Norman Rockwell, Freedom From Want, 1943Norman Rockwell Museum

Norman Rockwell, Freedom From Want, 1943, Norman Rockwell Museum

Norman Rockwell, Freedom From Want, 1943

Norman Rockwell Museum

Rockwell’s painting is a direct reference to the celebration of Thanksgiving in America. The image depicts a traditional family dinner attended on this day by most citizens. The festivities might’ve looked differently in the past, however.

Freedom from Want was first unveiled to a wider audience in March 1943 – as an illustration to the article published in Saturday Evening Post a good couple of months before Thanksgiving.

The piece belongs to a series of four paintings entitled Four Freedoms that were inspired by the 1941 State of the Union Address delivered by President Franklin D. Roosevelt in which he listed fundamental values in peril.

“The third is freedom from want – which, translated into world terms, means economic understandings which will secure to every nation a healthy peacetime life for its inhabitants-everywhere in the world” – President Franklin D. Roosevelt, 1941.

The repercussions of the Great Depression (1929) and the US engagement in the I World War were still etched in citizens’ memory as the president articulated these words. In this moment, they realised that the world could be poles apart from the scene in Rockwell’s painting.


Click here to see the artwork

James Rosenquist, President-Elect, 1960

Centre Pompidou, Paris

The popular belief tends to reduce the history of President John F. Kennedy to his assassination in Dallas, 1963. However, the cult figure of JFK went down in the history of America after amateur pictures from the shooting taken by a random first-hand witness were published in LIFE magazine.

Even before these events, John F. Kennedy stirred up strong emotions among the American electorate, which placed their fervent hopes in the candidate. It seemed as if the likeness of the future president had been elevated into a product and symbol of political aspirations.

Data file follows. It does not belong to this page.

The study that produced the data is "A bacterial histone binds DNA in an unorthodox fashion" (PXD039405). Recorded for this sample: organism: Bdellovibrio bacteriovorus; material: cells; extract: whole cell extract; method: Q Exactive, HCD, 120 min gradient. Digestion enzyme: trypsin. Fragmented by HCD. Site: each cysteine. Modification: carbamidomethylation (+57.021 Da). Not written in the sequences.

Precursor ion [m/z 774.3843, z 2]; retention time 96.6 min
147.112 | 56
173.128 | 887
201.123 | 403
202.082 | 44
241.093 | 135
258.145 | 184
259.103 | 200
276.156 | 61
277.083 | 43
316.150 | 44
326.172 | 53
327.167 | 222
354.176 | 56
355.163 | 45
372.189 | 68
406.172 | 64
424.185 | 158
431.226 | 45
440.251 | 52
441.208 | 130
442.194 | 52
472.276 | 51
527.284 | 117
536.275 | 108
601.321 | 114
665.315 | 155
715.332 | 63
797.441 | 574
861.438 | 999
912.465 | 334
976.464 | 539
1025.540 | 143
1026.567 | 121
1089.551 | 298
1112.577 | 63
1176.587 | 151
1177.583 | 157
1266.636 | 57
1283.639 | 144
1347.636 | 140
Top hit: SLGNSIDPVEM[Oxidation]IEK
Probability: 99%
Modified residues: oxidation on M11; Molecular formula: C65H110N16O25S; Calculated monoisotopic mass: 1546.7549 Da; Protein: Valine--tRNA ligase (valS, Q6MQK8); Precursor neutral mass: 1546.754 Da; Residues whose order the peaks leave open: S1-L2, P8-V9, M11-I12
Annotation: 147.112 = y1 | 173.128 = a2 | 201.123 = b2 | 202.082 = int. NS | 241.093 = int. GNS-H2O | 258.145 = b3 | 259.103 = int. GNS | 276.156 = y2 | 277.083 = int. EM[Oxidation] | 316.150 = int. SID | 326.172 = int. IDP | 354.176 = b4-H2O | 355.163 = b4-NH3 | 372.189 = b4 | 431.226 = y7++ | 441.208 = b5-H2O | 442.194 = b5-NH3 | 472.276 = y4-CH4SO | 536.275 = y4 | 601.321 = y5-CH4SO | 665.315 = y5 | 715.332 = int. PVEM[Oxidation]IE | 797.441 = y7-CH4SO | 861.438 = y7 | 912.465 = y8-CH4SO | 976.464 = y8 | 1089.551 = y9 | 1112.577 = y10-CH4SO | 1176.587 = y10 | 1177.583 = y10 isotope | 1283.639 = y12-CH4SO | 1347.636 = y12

James Rosenquist, an artist and former billboard painter, succeeded in capturing this specific feeling. His compositions were inspired by large-scale modern advertising and the tradition of surrealist collage. In this case, the artist presents a juxtaposition of Kennedy’s smiling face with a slice of cake and a car representing the culture of consumerism. The face itself was sourced from the president’s own campaign poster. Did Kennedy’s big promise boil down in fact to a Chevy and a piece of cake?


Click here to see the poster

Shepard Fairey, Barack Obama poster „Hope”, 2008

Kennedy’s campaign poster is not the only political image that went down in history. The cult status was also achieved by Barack Obama due to Shepard Fairey’s now iconic yet largely coincidental piece.

The street artist’s intention was to create a portrait that would evoke a direct human connection and positive emotions. Simplicity of execution conveyed a clear easily absorbed message that resonated with a large number of people. His work was influenced by Andy Warhol. The artist himself cites constructivism and social realism as his main sources of inspiration.

A widespread perception of Obama as a visionary was underscored by Fairey’s piece, which demonstrated the potency of influential graphic design and art. Similarly to the limners, he based his expression on colour and austerity of form.


1. American Painting, ed. Francesca Castria Marchetti [translated from Italian into Polish by Hanna Borkowska, ed. Małgorzata Jendryczko], Warsaw 2005.
2. American Painting: From Its Beginnings to the Armory Show, with an introduction by John Walker, ed. Jules David Prown [translated into Polish by Halina Andrzejewska], Warsaw 1994.
3. American Painting: The Twentieth Century, Barbara Rose, Warsaw, 1991.